Of the stressors at the 9-1-1 communications center, daily hassles create the most frustration. Sure, trauma from a critical incident can make the most ripples, but as these ripples subside, what are you left with? The day-in, day-out grind of callers, politics, and policies.
When you started the job, you had no idea it would be this way, did you? You joined to save lives, to help the community, or because it seemed like good money.
After making it through training, qualification, and probation (yes!), and the initial thrill wore off, things looked a little different. You didn’t anticipate being the answering service for the city’s complaint line.
I remember, at first, being slightly amused by the things people called 911 for: loud parties, neighbor disputes, “my 8-year-old won’t obey the house rules.” After a year or two, this amusement turned to frustration.
When I signed on for the job, I believed that callers would be courteous, that they would listen, and that they would know not to use 911 to report non-emergencies. I believed people were rational and polite. I believed I was working for the greater good and I would have a big impact on the community.
I never updated my beliefs or my expectations from before I started the job. For years, I rationalized my bad attitude. “The rules suck, the callers are dumb, and the supervisors are power mongers,” I thought to myself as I continued to vent my frustration on the world around me.
The gap between my totally unfounded beliefs and naïve expectations on the one hand and the reality that I experienced in the comm center on the other hand created a massive amount of stress over time.
In fact, this is one of the key definitions of stress. When things don’t look the way you think they should, you experience stress. You want to try to control your colleagues, your supervisor, the public, your spouse, and your kids so that they behave in a way that you believe they should.
Or you check out. You eat, smoke, watch TV, put in minimal effort at work, have a lousy attitude, and a whole bunch of other things to cope with your stress.
The bigger the gap between your expectations and reality, the greater the stress.
I had to face facts. Seventy percent of all calls are non-emergency. In a city like Los Angeles, where I worked, nearly 3 million calls come through the comm center each year. I had to change my beliefs. I had to reduce the gap between my expectations and reality.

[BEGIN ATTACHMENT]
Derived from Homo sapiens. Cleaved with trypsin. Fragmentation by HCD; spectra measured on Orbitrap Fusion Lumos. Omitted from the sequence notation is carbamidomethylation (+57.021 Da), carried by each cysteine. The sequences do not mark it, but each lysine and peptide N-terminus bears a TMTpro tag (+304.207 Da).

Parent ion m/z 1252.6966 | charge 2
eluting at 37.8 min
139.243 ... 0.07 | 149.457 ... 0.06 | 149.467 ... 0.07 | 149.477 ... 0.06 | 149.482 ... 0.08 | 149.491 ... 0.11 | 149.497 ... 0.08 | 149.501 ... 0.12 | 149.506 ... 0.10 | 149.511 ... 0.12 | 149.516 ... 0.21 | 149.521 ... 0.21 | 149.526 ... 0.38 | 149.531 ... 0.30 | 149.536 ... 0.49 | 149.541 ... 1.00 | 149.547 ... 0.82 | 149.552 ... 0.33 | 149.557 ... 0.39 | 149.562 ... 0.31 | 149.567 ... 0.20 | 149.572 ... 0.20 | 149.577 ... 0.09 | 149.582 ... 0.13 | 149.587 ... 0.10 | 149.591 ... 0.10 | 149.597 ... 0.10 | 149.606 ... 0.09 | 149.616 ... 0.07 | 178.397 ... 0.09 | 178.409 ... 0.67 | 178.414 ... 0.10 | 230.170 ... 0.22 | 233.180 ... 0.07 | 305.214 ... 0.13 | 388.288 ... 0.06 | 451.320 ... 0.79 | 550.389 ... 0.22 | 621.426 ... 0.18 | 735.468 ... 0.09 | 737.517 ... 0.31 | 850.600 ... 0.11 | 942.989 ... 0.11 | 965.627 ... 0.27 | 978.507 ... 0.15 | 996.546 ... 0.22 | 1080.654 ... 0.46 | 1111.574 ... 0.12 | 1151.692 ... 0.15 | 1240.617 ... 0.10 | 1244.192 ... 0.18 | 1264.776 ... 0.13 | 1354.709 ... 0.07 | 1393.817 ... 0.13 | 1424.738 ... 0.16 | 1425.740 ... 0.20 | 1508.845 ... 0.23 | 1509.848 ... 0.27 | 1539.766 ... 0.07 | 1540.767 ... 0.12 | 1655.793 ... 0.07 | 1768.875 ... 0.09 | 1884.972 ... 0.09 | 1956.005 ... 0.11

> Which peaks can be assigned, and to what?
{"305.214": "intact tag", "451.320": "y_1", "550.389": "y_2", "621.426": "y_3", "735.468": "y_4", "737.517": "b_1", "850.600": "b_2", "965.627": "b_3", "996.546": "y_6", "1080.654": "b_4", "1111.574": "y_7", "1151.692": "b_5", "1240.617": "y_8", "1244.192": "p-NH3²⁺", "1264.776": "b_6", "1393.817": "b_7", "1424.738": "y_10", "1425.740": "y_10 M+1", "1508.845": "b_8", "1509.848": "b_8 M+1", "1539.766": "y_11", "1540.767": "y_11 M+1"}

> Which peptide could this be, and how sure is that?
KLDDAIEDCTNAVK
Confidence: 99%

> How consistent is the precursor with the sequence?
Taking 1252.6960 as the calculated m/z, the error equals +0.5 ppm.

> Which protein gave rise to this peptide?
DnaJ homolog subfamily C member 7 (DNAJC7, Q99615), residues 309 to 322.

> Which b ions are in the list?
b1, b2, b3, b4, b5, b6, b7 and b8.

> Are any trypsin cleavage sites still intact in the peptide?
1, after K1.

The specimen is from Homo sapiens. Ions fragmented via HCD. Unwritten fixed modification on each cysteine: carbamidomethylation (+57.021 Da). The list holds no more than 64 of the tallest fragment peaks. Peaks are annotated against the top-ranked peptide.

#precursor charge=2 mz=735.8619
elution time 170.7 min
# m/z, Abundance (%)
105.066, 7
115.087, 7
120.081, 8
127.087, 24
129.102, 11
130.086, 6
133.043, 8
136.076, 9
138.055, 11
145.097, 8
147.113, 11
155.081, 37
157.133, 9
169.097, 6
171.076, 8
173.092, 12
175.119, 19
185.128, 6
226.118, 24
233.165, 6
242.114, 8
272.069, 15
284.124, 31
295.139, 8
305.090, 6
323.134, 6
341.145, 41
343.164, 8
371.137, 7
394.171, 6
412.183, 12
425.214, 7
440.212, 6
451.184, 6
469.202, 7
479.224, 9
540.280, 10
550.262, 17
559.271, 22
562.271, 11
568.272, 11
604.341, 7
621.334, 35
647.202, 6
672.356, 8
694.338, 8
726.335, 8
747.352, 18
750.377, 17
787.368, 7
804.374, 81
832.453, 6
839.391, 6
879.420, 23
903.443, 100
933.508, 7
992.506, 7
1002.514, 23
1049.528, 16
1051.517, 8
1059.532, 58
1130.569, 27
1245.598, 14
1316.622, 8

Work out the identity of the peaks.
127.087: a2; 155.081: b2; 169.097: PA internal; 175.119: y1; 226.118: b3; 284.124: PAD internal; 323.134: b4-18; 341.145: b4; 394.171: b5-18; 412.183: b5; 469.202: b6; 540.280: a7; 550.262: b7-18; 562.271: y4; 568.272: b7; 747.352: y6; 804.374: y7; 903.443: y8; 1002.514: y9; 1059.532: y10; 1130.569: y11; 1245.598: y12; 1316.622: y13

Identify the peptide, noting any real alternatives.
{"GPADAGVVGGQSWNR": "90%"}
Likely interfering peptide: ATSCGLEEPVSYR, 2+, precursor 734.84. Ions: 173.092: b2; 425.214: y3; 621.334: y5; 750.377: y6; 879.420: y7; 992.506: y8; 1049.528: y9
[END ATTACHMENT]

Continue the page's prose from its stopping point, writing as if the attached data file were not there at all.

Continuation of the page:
You can either let yourself be frustrated by the way things are or you can try something else.
This isn’t to say that you shouldn’t expect a level of common decency and respect from your coworkers and colleagues or that you should just be OK with everything. But, there are beliefs you’re hanging on to that help create your stress and undermine your own best interests.
Identify a few of your beliefs and expectations that need updating right now. What past thoughts are you holding on to, feeling justified in being angry about, when it might be better to just let them go?
When we begin taking 100% responsibility for the way we think and act each day, we realize we have much more control over how we feel. More control equals greater resilience. More resilience = more happy. That’s something we can all use.
About the Author:
Adam Timm is the author of the #1 bestselling book, Stress Is Optional! How to Kick the Habit, and the cofounder of The Healthy Dispatcher, a law enforcement training company that offers stress resilience, communication and leadership classes designed for Emergency Dispatchers.
A 9-1-1 telecommunicator for over a decade, he brings his stories from the frontline into his writings and classes. His second book, Dispatcher Stress: 50 Lessons on Beating the Burnout, is out now.